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At Cloud City Development, we care a lot about people—treating them humanely, helping them accomplish their goals, and working together to make the field of tech and the world a better place.

“Diversity” has gotten a lot of press lately, both in tech in general and in the Ruby community in particular. It’s a really important topic we’ve been ignoring it for a long time. So, over the past few years, I’ve put a lot of time and energy into learning about the reasons that tech as a field is not diverse.

Wait, why is a white dude talking about inclusion?

Right off the bat, I’d like to point out that it’s kind of weird for me to be talking about anything related to diversity or inclusion—I’m cis, straight, white, and male. People assume that I know what I’m talking about (whether I do or not), and my personal experiences with the programming community have been largely positive. As a result, these two posts are the result of a lot of research and a lot of talking to excluded people about their experiences.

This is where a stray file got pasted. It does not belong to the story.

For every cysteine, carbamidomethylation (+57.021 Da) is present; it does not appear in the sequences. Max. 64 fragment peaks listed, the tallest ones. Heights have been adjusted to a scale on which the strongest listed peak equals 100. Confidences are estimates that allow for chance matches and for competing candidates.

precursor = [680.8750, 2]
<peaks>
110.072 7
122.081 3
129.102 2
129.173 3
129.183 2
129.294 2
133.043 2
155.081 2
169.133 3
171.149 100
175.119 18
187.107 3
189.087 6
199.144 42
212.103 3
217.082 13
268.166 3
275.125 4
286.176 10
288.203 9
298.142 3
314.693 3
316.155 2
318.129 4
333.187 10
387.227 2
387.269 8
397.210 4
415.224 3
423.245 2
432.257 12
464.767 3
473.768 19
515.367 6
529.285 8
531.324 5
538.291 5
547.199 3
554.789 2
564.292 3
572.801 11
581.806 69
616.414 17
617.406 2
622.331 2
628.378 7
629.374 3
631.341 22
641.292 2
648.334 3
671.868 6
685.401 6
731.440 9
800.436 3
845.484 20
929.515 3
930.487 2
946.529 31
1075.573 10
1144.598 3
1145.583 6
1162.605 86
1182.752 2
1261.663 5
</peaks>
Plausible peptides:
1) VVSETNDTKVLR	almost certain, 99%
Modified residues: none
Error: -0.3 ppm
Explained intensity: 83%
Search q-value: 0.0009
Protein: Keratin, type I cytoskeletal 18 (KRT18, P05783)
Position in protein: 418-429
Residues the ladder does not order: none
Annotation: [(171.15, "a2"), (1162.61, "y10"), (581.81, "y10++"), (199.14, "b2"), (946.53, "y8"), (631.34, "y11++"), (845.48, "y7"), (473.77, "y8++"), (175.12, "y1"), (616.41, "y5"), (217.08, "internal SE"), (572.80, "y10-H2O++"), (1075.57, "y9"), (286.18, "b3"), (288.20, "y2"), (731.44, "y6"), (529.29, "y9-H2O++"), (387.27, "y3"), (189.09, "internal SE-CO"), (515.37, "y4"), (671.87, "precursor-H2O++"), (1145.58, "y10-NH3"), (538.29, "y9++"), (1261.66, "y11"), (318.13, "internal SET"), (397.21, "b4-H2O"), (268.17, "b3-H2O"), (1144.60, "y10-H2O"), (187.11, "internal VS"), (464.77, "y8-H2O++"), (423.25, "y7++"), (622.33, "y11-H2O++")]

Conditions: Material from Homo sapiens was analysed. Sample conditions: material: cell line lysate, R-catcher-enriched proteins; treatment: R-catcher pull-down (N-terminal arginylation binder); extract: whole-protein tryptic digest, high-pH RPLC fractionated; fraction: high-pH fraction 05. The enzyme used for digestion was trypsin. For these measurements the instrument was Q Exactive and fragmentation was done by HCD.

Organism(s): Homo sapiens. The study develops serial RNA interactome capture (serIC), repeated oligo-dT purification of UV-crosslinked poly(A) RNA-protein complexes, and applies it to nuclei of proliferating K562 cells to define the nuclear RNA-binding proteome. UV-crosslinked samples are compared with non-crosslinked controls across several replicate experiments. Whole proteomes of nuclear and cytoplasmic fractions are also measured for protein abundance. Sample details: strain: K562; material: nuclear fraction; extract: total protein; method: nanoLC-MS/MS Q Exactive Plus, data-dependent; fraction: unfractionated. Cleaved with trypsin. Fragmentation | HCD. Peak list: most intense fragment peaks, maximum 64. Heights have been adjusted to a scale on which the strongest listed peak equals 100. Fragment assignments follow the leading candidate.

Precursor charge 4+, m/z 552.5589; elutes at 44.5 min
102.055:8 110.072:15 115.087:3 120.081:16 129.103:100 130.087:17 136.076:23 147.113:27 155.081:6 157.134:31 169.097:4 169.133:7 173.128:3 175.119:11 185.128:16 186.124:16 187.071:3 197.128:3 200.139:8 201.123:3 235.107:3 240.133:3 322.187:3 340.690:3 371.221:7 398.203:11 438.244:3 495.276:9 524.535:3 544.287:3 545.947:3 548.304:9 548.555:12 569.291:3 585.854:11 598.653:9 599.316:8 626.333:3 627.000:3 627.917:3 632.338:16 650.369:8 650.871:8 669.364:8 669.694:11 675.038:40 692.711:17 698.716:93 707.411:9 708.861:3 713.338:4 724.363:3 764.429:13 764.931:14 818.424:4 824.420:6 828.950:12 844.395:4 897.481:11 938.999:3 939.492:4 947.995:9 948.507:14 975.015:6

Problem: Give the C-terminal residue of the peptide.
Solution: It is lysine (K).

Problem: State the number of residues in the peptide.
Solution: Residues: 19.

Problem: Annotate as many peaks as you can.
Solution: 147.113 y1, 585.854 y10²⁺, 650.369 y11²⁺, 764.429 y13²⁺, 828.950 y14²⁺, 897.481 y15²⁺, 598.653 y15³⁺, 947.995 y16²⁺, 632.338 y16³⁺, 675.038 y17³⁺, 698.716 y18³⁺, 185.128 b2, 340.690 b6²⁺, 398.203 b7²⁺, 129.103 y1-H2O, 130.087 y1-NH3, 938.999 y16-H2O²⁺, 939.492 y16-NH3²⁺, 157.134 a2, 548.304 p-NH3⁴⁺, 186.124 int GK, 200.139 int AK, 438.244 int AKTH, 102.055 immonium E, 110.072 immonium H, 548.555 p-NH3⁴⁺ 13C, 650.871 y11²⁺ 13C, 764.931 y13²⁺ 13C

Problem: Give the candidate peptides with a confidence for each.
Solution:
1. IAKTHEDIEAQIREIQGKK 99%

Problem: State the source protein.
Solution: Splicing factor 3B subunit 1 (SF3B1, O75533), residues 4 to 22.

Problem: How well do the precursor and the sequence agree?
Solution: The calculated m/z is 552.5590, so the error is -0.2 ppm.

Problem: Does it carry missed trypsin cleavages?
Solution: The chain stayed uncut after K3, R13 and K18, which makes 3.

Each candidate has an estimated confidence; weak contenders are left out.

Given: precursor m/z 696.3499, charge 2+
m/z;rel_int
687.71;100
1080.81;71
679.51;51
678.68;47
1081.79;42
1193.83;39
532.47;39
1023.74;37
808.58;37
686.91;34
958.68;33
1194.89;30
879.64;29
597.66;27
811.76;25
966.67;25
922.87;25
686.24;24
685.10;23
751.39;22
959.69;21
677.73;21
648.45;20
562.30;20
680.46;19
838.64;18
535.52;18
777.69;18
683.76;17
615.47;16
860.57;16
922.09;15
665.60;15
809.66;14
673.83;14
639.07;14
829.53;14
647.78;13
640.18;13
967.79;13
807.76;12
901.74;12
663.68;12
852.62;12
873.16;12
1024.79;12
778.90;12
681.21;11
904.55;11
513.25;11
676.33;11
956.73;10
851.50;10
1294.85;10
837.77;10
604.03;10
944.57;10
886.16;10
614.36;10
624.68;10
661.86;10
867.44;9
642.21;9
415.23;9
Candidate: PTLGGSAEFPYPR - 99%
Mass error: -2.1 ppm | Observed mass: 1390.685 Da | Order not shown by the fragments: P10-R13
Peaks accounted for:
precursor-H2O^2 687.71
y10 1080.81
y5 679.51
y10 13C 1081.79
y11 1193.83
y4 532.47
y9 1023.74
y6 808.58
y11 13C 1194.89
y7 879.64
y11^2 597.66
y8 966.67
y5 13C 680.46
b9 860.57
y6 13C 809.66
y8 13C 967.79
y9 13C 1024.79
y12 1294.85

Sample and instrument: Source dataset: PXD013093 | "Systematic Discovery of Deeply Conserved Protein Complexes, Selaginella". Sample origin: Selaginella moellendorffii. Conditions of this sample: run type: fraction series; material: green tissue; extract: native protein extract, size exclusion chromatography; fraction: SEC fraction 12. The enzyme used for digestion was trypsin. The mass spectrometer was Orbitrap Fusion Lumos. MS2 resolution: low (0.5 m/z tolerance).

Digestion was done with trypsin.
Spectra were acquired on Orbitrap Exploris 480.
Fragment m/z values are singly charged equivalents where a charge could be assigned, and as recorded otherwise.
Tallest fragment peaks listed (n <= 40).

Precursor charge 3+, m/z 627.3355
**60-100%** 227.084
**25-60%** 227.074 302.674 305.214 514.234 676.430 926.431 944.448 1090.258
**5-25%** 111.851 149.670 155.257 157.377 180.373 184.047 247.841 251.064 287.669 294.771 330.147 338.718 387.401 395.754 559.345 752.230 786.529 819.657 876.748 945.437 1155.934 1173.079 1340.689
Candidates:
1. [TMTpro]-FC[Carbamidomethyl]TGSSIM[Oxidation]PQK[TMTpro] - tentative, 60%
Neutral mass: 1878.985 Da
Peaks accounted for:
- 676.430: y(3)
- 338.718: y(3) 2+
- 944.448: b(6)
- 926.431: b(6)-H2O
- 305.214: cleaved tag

But the main reason why I’m writing, as a white male, is that I’m the only one who can without suffering backlash for it. As reported in the Harvard Business Review, marginalized or excluded people who bring up theses issues are penalized at work. Research showed that women and minorities lose social status and prestige, and even have their competence questioned, simply for working to address these very real problems.

Now that you know why me, let’s talk about this stuff. It’s really important, we’ve been ignoring it for a long time, and everyone needs to act thoughtfully and considerately for us to have any chance of improving things.

Let’s talk about “diversity.”

The topic of “diversity” has gotten a lot of press lately, both in tech in general and in the Ruby community in particular. The history of pervasive sexism and harassment in the Ruby community has even gone mainstream—it was the biggest fact about Ruby in a Bloomberg magazine article by Paul Ford called “What is Code?,” aimed at non-technical readers.